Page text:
WEDNESDAY, Dec. 11, 2019 (HealthDay News) — Increases in vaccine-preventable disease (VPD) outbreaks are associated with an increase in proposed state legislation that would restrict vaccine exemptions, according to a research letter recently published in JAMA Pediatrics.
Neal D. Goldstein, Ph.D., from Drexel University in Philadelphia, and colleagues linked state VPDs reported to the National Notifiable Diseases Surveillance System to an existing data set of proposed bills that would impact state vaccination exemption laws between 2011 and 2017.
The researchers found that on average, each state reported a mean of 25 VPDs per 100,000 people per year. Of the 175 proposed vaccine exemption-related bills, 53 percent expanded exemptions and 47 percent restricted exemptions. When examining only bills that would restrict exemptions, each standard deviation increase in VPDs per 100,000 people was associated with 54 percent more bills being proposed when adjusting for year-to-year differences. When examining only bills that would expand exemptions, reported VPDs were not statistically associated with bill proposals. When restricting VPDs to only pertussis, there were significant associations with both types of bills.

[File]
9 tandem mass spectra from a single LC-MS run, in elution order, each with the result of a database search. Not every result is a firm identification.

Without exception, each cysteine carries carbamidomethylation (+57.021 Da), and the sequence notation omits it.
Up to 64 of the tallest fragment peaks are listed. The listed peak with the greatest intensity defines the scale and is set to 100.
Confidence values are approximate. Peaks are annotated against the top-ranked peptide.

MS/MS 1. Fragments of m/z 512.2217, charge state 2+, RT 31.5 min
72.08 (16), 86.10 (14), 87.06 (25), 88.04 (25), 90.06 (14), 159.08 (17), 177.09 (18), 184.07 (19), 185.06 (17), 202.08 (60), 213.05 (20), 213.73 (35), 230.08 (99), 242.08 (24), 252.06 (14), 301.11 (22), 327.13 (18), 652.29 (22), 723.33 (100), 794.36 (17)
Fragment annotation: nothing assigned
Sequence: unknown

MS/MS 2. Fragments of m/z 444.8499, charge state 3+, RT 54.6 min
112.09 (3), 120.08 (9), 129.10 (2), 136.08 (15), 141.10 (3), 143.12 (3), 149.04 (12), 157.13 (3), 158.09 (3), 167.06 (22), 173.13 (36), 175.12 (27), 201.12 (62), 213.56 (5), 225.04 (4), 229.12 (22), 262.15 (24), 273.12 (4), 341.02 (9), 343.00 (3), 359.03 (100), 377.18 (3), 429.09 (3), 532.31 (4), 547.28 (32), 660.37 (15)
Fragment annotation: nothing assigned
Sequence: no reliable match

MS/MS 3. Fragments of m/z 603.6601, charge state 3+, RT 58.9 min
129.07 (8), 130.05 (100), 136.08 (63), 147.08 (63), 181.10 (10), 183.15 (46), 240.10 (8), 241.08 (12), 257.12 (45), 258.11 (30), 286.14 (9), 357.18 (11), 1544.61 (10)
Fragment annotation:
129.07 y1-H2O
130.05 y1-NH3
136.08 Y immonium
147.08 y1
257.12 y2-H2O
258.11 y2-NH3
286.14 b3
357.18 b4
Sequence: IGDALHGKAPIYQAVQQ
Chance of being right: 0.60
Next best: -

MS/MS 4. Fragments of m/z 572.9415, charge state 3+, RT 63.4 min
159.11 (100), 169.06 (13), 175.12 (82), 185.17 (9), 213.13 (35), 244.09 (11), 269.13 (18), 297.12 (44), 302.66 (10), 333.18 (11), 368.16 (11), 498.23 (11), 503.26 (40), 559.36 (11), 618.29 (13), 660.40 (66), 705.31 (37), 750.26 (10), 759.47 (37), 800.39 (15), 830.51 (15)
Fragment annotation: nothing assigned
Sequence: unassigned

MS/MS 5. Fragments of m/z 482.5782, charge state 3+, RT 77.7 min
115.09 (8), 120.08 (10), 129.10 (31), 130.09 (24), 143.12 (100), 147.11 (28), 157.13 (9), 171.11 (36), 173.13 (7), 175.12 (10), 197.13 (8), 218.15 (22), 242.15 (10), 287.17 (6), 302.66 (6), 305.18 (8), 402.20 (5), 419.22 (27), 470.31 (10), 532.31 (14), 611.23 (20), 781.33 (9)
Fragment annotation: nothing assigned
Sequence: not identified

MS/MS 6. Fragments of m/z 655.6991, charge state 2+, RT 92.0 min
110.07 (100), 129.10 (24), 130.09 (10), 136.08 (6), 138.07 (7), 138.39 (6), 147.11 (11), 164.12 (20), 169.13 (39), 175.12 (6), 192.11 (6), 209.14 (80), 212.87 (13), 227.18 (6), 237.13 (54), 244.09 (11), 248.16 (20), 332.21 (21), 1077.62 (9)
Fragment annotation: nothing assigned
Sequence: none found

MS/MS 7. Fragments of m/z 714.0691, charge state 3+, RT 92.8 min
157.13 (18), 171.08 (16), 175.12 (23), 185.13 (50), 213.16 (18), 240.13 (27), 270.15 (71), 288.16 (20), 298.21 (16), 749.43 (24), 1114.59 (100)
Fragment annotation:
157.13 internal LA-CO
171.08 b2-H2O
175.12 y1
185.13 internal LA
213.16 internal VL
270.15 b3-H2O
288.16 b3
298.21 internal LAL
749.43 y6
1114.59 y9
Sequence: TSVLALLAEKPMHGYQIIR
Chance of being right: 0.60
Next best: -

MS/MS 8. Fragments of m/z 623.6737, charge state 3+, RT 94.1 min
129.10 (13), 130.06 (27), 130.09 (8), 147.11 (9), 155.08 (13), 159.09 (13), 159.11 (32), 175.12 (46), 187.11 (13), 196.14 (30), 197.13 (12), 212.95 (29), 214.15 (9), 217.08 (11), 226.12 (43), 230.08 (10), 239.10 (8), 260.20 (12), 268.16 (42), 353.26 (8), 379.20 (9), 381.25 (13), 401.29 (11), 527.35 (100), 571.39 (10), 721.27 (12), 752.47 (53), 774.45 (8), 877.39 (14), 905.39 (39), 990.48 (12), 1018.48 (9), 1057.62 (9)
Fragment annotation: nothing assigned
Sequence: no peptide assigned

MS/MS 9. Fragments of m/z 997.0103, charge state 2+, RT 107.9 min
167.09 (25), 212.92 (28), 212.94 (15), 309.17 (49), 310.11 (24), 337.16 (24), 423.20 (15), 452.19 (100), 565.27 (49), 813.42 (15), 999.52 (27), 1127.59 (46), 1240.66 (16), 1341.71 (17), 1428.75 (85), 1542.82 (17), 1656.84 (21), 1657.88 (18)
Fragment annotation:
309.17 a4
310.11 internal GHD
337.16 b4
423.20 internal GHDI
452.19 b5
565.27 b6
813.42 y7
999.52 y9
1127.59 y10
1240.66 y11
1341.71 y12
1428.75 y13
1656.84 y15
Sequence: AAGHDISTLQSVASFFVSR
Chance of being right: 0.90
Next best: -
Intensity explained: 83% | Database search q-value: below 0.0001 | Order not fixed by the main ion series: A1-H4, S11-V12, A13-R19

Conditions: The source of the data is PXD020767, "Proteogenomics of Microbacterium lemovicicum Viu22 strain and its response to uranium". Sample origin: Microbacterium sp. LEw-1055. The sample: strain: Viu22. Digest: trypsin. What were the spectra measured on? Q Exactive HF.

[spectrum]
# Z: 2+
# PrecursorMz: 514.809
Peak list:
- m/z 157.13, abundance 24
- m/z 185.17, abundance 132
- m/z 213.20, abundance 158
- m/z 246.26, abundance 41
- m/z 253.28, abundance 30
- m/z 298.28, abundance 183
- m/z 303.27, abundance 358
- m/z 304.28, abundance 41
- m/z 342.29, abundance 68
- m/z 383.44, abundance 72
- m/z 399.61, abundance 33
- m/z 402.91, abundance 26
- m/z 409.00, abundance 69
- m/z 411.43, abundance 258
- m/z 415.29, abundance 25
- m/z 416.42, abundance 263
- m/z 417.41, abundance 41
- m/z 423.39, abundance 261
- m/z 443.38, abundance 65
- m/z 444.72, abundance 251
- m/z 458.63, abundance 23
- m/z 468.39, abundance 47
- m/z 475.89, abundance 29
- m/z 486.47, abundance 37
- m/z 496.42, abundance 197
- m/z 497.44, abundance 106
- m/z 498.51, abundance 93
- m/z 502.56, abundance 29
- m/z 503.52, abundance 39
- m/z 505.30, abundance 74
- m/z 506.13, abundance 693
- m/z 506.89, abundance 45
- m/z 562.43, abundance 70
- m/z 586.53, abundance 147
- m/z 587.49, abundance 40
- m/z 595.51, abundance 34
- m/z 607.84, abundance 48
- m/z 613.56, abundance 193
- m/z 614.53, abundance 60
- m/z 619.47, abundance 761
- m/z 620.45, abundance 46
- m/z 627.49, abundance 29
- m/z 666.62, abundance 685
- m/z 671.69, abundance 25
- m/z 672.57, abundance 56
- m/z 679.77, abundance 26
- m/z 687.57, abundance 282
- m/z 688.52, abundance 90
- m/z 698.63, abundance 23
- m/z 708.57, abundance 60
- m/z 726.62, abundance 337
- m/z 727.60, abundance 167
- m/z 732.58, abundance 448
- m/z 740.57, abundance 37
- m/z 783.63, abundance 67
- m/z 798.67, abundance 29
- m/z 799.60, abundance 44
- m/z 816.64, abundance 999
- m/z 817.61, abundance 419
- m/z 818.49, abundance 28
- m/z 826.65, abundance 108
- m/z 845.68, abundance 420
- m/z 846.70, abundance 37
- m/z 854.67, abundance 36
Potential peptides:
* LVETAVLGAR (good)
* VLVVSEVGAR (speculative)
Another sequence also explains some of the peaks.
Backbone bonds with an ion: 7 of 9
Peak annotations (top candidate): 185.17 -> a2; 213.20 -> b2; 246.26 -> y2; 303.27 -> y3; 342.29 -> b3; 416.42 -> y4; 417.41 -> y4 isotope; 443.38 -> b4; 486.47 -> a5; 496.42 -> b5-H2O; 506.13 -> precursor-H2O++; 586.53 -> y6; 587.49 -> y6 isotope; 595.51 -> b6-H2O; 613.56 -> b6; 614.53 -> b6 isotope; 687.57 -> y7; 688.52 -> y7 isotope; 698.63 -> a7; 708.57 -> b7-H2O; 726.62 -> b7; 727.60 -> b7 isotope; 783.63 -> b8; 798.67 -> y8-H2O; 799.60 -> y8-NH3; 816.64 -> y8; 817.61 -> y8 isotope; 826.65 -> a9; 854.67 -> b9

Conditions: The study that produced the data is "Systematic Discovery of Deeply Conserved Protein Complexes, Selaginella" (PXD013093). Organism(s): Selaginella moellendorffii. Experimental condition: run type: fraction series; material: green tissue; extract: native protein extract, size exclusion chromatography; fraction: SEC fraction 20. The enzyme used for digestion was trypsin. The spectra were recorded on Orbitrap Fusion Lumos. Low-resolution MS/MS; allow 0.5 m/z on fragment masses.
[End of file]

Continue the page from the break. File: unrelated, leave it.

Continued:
“Results suggest that state legislators may respond to actionable health concerns and introduce bills to decrease the use of nonmedical vaccine exemptions,” the authors write. “This is promising in light of increasing vaccine hesitancy and misinformation about childhood vaccinations.”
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